Also during the 1970s, imports rose by an average of 11 percent per annum, and the value of imports grew steadily between 1970, when it stood at US$249.6 million, and 1981, when it stood at US$2.36 billion. The value of imports declined after 1981, falling to US$1.6 billion in 1986. Although the value of imports had multiplied sixfold since 1970, the structure of imports changed only in minor details. Capital goods for industry, for example, represented 15.4 percent of total imports in 1970; by 1975 capital goods were averaging about 22 percent of total imports, and they would remain at that level until 1987. The growth in imports of capital goods was consistent with increases in manufacturing output. Imports of durable consumer goods averaged about 15 percent of total imports during the early 1980s, compared with an average of slightly less than 5 percent during the 1970s, when the process of import substitution (see Glossary) for consumer goods was moderately more successful than in the 1980s. In 1986, however, as the government's import restrictions and devaluations of the sucre took effect, only 7.7 percent of imports would come under the category of durable consumer goods (see table 16, Appendix).

In 1987, 61 percent of exports went to the United States, and 30 percent of imports came from the United States, making that country Ecuador's main trading partner. Wheat, assorted machinery, transport equipment, and chemicals were the principal United States exports to Ecuador in 1987. Shrimp, petroleum, bananas, coffee, and cacao were the principal United States imports from Ecuador in the same year. Other major trading partners included the European Community, other Latin American and Caribbean countries, and Japan (see table 17, Appendix).

Ecuador's current-account balance varied, registering an average yearly deficit of US$100 million during the 1970s. Financing the current-account deficits was not difficult as long as Ecuador enjoyed continuing improvements in its terms of trade (see Glossary). By 1977 it was clear that the balance of payments was being supported by high oil receipts and external borrowing. The gradual decline of international crude petroleum prices beginning in 1982, coupled with a poor export performance during 1982-83, made it more difficult for the government to secure external financing from foreign commercial banks. Export earnings fell by about 8 percent in 1982, and despite a moderate reduction in the volume of imports, the current-account deficit passed the US$1 billion mark, which in 1982 represented 9 percent of GDP.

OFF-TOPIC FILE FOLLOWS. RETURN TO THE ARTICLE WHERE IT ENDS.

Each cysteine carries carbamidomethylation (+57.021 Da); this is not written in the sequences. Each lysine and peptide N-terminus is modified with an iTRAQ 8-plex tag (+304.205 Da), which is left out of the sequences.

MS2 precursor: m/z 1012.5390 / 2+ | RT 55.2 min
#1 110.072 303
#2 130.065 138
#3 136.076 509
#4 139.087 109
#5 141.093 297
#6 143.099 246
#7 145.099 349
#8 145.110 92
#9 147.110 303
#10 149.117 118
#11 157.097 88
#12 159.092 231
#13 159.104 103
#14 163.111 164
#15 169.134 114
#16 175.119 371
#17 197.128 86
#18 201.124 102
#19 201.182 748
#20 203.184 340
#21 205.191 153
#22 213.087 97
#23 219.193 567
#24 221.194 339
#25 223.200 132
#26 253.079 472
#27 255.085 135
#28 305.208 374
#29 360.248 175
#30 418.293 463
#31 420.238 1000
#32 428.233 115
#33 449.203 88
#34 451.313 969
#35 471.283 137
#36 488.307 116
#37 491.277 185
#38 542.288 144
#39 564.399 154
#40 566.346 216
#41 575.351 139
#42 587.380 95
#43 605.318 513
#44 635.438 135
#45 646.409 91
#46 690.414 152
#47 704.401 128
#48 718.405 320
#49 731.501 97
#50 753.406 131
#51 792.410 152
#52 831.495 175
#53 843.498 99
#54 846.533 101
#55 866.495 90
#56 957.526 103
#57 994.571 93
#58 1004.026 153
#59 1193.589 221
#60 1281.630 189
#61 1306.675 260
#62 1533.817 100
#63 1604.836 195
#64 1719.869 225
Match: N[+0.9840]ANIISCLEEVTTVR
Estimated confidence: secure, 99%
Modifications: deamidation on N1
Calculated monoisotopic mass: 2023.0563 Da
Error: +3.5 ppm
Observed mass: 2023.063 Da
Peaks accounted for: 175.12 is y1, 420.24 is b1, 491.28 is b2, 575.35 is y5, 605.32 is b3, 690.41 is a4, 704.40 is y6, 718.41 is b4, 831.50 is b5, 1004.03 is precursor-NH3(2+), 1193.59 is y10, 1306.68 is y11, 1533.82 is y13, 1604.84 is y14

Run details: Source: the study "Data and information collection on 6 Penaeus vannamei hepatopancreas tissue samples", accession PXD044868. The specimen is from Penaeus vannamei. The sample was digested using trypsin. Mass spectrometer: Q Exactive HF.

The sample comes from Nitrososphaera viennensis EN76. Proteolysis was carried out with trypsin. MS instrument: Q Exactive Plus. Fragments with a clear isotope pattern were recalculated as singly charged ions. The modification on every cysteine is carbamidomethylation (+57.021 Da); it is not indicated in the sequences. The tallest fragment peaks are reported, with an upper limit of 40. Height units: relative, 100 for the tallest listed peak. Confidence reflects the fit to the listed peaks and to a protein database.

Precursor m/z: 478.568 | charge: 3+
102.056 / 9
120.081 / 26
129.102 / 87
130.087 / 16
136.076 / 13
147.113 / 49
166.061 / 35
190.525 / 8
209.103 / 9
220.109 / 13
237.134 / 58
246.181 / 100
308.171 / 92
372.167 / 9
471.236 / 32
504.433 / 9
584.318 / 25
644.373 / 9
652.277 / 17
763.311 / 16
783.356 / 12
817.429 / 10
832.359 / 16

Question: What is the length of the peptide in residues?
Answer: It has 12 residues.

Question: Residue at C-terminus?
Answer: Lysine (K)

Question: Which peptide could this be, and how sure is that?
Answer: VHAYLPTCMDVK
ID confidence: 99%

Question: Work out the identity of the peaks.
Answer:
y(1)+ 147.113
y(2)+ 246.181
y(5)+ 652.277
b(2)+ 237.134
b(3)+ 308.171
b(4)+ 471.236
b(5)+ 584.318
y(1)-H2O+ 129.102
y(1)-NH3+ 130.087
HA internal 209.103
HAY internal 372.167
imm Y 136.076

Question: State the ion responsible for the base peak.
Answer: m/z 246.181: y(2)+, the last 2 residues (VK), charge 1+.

To deal with the balance-of-payments crisis, in 1982 the government, in cooperation with an IMF fiscal austerity program, devalued the sucre for the first time since 1971. Another sharp devaluation occurred in 1983, when the government also introduced new exchange controls, prohibited or limited the importation of some items, and reduced fuel and export subsidies. During late 1982 and early 1983, crop production and exports dropped sharply because of the devastating effects of El Niño, but they returned to 1980 levels by mid-1984. Meanwhile, the government began negotiations to reschedule the external debt. The austerity plan, although painful, helped Ecuador to virtually eliminate its current-account deficit by the end of 1983. Ecuador's current-account deficit was offset by a virtually identical surplus in 1985.

In 1986 the international price of crude petroleum dropped sharply to an average of US$15.35 from the previous year's average of US$27.16. The result was a decline in foreign-exchange earnings and a return to chronic current-account deficits during the 1986-89 period. In 1987, the year of the US$700 million oil revenue loss, the current-account deficit reached -US$1.13 billion. The currentaccount deficit improved in 1988 when it stood at -US$597 million; in 1989 the deficit decreased slightly to about -US$500 million (see table 18, Appendix). Nevertheless, despite these improvements, the prospects for Ecuador's balance of payments, as for its economy as a whole, were uncertain.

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Relatively few book-length studies exist on the Ecuadorian economy. The most comprehensive introduction to the subject can be found in David W. Schodt's Ecuador: An Andean Enigma. Luis Mendoza's Geo-Economía del Ecuador offers an excellent, although dated, examination of national economic issues. Specific economic data may be drawn from the Economist Intelligence Unit's quarterly Country Profile: Ecuador and the annual reports of Ecuador's Central Bank. (For further information and complete citations, see Bibliography.)

Data as of 1989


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Ecuador Table of Contents